The first US airline to trial electronic boarding passes is pressing ahead with its pilot – and other airlines could soon flock to the paperless mobile-based boarding system.
Launching the test scheme in tandem with the Transportation Security Administration (TSA), Continental has joined the ranks of SAS, Spanair and Japan Airlines, all of whom have trialled electronic boarding through details sent to mobile phones or PDAs at check-in.
Commenting on Continental’s progress, Andrea McCauley, TSA spokeswoman, told The New York Times: "We definitely see this as the wave of the future. It’s something we are very enthusiastic about pursuing."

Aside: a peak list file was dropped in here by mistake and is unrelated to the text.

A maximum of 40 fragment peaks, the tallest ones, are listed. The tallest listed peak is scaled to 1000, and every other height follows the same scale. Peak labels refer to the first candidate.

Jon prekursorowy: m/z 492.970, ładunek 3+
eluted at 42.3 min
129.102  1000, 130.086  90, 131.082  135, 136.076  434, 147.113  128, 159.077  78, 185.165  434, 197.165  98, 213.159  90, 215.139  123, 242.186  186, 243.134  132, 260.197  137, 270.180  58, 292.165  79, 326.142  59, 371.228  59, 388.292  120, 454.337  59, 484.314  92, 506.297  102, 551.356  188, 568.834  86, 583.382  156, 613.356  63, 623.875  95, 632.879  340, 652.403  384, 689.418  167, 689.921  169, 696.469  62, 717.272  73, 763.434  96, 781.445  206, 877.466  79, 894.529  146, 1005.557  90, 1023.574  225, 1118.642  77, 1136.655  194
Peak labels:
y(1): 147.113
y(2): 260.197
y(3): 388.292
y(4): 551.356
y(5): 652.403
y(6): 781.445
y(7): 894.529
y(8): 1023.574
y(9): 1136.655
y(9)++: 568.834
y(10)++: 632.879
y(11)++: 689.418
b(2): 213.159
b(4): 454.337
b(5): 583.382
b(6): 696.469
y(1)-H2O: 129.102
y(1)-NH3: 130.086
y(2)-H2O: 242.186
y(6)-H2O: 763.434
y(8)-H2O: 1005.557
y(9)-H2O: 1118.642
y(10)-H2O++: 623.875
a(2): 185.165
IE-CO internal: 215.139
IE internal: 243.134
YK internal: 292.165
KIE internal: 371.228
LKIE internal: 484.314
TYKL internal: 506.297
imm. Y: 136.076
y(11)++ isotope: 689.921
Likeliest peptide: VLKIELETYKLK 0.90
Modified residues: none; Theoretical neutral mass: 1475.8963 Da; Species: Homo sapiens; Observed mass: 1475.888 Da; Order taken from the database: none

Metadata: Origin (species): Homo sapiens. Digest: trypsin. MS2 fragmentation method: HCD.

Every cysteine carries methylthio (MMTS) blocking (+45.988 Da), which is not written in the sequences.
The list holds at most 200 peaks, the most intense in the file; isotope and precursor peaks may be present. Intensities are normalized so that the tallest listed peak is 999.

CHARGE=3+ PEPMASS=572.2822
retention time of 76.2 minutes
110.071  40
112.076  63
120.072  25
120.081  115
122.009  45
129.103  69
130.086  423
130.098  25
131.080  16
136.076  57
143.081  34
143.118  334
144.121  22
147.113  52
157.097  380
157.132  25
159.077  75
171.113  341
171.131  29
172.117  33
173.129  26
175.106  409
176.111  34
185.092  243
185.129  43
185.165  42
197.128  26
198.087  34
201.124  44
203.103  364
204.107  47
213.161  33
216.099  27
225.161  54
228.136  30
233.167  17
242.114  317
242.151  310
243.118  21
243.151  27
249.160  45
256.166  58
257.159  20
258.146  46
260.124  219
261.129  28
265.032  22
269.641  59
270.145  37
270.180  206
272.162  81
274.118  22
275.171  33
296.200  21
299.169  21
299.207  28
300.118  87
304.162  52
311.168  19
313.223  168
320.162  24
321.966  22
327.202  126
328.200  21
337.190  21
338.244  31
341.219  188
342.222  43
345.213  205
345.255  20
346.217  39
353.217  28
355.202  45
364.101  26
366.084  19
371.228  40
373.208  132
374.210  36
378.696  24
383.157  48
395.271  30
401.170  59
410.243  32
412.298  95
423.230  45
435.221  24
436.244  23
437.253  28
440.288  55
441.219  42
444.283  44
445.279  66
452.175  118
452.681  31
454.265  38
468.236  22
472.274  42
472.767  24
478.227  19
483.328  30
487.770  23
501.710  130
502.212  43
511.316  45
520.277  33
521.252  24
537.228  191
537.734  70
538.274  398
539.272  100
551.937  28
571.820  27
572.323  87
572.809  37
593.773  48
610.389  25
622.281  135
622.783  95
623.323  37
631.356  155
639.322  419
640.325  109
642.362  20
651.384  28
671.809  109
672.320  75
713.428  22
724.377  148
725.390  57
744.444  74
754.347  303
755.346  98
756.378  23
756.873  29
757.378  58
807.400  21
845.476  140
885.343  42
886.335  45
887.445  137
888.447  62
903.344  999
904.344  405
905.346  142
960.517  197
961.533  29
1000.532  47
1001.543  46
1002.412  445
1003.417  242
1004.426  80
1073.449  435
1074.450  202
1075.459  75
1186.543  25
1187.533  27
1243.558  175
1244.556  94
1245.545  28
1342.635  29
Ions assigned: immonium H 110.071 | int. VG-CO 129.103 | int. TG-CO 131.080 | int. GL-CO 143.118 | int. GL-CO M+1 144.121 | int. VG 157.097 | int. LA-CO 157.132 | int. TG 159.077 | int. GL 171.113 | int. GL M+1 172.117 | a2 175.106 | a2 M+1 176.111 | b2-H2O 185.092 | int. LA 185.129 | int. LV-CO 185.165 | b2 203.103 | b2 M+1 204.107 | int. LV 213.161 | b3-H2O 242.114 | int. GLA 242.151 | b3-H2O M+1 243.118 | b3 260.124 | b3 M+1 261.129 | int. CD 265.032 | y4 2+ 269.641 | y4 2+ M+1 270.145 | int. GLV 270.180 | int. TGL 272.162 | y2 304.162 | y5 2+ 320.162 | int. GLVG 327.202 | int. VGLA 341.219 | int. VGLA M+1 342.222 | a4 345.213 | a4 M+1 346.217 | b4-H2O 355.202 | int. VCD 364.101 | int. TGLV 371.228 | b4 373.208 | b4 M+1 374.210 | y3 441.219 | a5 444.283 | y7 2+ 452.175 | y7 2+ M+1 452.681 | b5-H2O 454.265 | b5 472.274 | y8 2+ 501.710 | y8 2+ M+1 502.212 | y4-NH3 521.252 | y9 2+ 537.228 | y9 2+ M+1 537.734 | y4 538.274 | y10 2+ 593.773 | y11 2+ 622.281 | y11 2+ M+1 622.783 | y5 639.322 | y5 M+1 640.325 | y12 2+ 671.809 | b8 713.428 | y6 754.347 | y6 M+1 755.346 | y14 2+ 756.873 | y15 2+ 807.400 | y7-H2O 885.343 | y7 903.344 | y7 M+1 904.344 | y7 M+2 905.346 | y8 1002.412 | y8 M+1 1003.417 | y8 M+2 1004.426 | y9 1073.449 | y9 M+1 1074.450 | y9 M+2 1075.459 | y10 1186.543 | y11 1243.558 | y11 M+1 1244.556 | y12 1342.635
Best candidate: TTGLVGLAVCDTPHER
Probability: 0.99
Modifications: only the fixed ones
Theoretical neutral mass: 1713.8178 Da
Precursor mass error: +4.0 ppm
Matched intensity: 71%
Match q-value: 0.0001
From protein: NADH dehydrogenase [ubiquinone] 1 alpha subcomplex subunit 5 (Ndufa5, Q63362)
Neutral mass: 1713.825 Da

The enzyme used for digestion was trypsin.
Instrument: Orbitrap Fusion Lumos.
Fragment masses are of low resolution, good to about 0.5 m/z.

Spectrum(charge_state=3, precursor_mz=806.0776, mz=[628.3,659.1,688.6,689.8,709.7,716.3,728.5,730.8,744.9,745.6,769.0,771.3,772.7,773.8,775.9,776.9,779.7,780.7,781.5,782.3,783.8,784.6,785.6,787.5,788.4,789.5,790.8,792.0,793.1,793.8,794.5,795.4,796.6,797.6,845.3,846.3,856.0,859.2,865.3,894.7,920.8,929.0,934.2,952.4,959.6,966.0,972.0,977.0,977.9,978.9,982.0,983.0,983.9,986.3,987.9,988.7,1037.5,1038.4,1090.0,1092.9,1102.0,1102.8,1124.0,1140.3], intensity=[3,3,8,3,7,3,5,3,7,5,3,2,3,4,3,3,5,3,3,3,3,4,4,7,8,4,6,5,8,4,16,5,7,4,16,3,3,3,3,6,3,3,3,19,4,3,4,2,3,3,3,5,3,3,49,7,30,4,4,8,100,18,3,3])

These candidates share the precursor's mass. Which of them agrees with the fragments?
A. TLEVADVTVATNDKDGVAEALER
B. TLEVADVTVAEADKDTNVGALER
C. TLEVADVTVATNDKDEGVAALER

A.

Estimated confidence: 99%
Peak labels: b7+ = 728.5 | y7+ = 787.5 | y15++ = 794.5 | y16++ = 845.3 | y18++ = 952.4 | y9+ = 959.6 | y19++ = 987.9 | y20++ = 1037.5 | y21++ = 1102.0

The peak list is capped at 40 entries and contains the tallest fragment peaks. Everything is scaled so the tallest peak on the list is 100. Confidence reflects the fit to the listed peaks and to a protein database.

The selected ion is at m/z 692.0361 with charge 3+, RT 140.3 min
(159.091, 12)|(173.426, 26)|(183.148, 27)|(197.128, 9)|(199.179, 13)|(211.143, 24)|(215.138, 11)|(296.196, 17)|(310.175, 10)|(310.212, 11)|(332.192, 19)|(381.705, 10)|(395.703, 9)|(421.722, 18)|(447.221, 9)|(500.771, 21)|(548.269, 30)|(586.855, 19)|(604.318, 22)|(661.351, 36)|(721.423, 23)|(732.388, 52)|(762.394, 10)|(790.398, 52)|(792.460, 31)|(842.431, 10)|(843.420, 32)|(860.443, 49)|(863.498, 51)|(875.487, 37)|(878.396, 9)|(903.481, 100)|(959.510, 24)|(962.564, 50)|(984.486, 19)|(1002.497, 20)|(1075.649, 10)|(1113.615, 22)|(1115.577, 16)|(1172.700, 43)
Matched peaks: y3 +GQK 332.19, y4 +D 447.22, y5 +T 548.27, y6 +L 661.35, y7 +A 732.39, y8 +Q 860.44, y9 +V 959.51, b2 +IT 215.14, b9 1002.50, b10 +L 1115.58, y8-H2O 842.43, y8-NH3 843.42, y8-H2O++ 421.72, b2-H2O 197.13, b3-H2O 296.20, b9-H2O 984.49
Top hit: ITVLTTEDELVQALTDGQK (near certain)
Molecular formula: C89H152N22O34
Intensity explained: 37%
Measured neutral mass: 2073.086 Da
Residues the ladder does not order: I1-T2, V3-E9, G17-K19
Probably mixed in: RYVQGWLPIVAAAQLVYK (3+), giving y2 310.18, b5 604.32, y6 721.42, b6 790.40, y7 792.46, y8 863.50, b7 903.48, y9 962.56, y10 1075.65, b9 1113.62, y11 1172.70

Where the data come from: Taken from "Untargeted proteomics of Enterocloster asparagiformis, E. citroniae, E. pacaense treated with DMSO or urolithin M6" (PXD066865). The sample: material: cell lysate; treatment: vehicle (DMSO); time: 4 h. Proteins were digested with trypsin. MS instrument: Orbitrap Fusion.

The newspaper also cited the recent findings of Forrester Research, which claimed that 42 per cent of frequent travellers are already interested in the idea of using their mobile phone as a boarding pass.
The International Air Transport Association (IATA) announced a global standard for mobile boarding via two-dimensional (2D) bar codes at the end of last year, with the aviation industry now given a 2010 deadline for full adoption. IATA has also set a deadline of May 2008 for airlines to make a transition to 100 per cent electronic ticketing.